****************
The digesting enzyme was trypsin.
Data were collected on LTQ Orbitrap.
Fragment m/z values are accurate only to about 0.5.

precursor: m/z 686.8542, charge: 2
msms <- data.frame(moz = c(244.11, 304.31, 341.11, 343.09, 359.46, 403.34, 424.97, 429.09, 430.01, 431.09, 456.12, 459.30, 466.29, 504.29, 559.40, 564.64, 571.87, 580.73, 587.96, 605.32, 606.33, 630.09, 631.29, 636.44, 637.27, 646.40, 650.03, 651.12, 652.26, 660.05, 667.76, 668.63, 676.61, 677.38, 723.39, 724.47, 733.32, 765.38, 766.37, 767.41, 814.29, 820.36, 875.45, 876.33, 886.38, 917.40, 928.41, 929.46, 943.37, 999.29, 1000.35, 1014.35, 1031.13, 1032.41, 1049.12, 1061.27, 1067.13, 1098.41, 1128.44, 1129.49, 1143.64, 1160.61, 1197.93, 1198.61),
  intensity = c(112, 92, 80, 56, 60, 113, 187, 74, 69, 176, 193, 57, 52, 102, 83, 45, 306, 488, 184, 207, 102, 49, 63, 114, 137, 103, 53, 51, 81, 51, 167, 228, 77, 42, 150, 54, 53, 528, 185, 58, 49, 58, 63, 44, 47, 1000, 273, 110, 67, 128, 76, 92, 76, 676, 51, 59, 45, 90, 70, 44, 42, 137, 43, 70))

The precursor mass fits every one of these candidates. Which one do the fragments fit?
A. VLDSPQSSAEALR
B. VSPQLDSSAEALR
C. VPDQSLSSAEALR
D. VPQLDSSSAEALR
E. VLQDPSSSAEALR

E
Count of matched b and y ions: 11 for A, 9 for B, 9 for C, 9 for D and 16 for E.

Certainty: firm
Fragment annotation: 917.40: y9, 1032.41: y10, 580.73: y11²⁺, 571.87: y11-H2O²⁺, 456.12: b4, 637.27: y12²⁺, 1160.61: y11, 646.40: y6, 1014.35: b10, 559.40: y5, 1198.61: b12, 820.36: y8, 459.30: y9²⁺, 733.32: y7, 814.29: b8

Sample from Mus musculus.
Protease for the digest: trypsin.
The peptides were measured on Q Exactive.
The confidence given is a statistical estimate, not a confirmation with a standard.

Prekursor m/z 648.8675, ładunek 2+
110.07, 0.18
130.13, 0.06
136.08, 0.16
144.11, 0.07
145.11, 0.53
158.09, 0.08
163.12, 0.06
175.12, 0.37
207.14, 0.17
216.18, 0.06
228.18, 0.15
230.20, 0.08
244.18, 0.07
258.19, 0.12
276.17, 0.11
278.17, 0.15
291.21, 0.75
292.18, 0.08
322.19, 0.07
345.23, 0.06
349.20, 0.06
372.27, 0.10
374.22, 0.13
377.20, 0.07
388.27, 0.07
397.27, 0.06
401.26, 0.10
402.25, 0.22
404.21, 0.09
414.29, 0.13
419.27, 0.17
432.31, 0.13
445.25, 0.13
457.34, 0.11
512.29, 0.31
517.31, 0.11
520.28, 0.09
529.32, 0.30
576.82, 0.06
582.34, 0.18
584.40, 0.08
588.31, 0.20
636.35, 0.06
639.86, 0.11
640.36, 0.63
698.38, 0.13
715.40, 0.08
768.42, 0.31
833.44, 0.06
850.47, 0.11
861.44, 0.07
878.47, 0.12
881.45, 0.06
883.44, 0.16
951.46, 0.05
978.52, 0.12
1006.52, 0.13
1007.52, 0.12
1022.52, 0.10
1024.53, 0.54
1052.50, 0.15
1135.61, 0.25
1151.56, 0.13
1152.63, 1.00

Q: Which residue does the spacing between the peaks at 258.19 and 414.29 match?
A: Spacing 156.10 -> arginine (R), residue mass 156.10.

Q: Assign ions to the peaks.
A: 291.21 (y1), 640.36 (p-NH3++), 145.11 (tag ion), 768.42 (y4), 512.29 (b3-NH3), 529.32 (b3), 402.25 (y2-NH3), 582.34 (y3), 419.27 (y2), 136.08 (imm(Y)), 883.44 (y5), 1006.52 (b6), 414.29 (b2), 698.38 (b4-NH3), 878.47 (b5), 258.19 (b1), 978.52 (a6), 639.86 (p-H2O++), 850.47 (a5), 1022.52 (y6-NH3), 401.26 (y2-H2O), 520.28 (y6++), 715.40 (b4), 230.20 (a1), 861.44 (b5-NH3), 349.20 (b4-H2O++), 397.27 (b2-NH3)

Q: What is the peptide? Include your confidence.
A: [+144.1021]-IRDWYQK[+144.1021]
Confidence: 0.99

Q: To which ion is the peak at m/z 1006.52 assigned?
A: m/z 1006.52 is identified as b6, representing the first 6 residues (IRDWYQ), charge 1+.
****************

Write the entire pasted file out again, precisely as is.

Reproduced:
The digesting enzyme was trypsin.
Data were collected on LTQ Orbitrap.
Fragment m/z values are accurate only to about 0.5.

precursor: m/z 686.8542, charge: 2
msms <- data.frame(moz = c(244.11, 304.31, 341.11, 343.09, 359.46, 403.34, 424.97, 429.09, 430.01, 431.09, 456.12, 459.30, 466.29, 504.29, 559.40, 564.64, 571.87, 580.73, 587.96, 605.32, 606.33, 630.09, 631.29, 636.44, 637.27, 646.40, 650.03, 651.12, 652.26, 660.05, 667.76, 668.63, 676.61, 677.38, 723.39, 724.47, 733.32, 765.38, 766.37, 767.41, 814.29, 820.36, 875.45, 876.33, 886.38, 917.40, 928.41, 929.46, 943.37, 999.29, 1000.35, 1014.35, 1031.13, 1032.41, 1049.12, 1061.27, 1067.13, 1098.41, 1128.44, 1129.49, 1143.64, 1160.61, 1197.93, 1198.61),
  intensity = c(112, 92, 80, 56, 60, 113, 187, 74, 69, 176, 193, 57, 52, 102, 83, 45, 306, 488, 184, 207, 102, 49, 63, 114, 137, 103, 53, 51, 81, 51, 167, 228, 77, 42, 150, 54, 53, 528, 185, 58, 49, 58, 63, 44, 47, 1000, 273, 110, 67, 128, 76, 92, 76, 676, 51, 59, 45, 90, 70, 44, 42, 137, 43, 70))

The precursor mass fits every one of these candidates. Which one do the fragments fit?
A. VLDSPQSSAEALR
B. VSPQLDSSAEALR
C. VPDQSLSSAEALR
D. VPQLDSSSAEALR
E. VLQDPSSSAEALR

E
Count of matched b and y ions: 11 for A, 9 for B, 9 for C, 9 for D and 16 for E.

Certainty: firm
Fragment annotation: 917.40: y9, 1032.41: y10, 580.73: y11²⁺, 571.87: y11-H2O²⁺, 456.12: b4, 637.27: y12²⁺, 1160.61: y11, 646.40: y6, 1014.35: b10, 559.40: y5, 1198.61: b12, 820.36: y8, 459.30: y9²⁺, 733.32: y7, 814.29: b8

Sample from Mus musculus.
Protease for the digest: trypsin.
The peptides were measured on Q Exactive.
The confidence given is a statistical estimate, not a confirmation with a standard.

Prekursor m/z 648.8675, ładunek 2+
110.07, 0.18
130.13, 0.06
136.08, 0.16
144.11, 0.07
145.11, 0.53
158.09, 0.08
163.12, 0.06
175.12, 0.37
207.14, 0.17
216.18, 0.06
228.18, 0.15
230.20, 0.08
244.18, 0.07
258.19, 0.12
276.17, 0.11
278.17, 0.15
291.21, 0.75
292.18, 0.08
322.19, 0.07
345.23, 0.06
349.20, 0.06
372.27, 0.10
374.22, 0.13
377.20, 0.07
388.27, 0.07
397.27, 0.06
401.26, 0.10
402.25, 0.22
404.21, 0.09
414.29, 0.13
419.27, 0.17
432.31, 0.13
445.25, 0.13
457.34, 0.11
512.29, 0.31
517.31, 0.11
520.28, 0.09
529.32, 0.30
576.82, 0.06
582.34, 0.18
584.40, 0.08
588.31, 0.20
636.35, 0.06
639.86, 0.11
640.36, 0.63
698.38, 0.13
715.40, 0.08
768.42, 0.31
833.44, 0.06
850.47, 0.11
861.44, 0.07
878.47, 0.12
881.45, 0.06
883.44, 0.16
951.46, 0.05
978.52, 0.12
1006.52, 0.13
1007.52, 0.12
1022.52, 0.10
1024.53, 0.54
1052.50, 0.15
1135.61, 0.25
1151.56, 0.13
1152.63, 1.00

Q: Which residue does the spacing between the peaks at 258.19 and 414.29 match?
A: Spacing 156.10 -> arginine (R), residue mass 156.10.

Q: Assign ions to the peaks.
A: 291.21 (y1), 640.36 (p-NH3++), 145.11 (tag ion), 768.42 (y4), 512.29 (b3-NH3), 529.32 (b3), 402.25 (y2-NH3), 582.34 (y3), 419.27 (y2), 136.08 (imm(Y)), 883.44 (y5), 1006.52 (b6), 414.29 (b2), 698.38 (b4-NH3), 878.47 (b5), 258.19 (b1), 978.52 (a6), 639.86 (p-H2O++), 850.47 (a5), 1022.52 (y6-NH3), 401.26 (y2-H2O), 520.28 (y6++), 715.40 (b4), 230.20 (a1), 861.44 (b5-NH3), 349.20 (b4-H2O++), 397.27 (b2-NH3)

Q: What is the peptide? Include your confidence.
A: [+144.1021]-IRDWYQK[+144.1021]
Confidence: 0.99

Q: To which ion is the peak at m/z 1006.52 assigned?
A: m/z 1006.52 is identified as b6, representing the first 6 residues (IRDWYQ), charge 1+.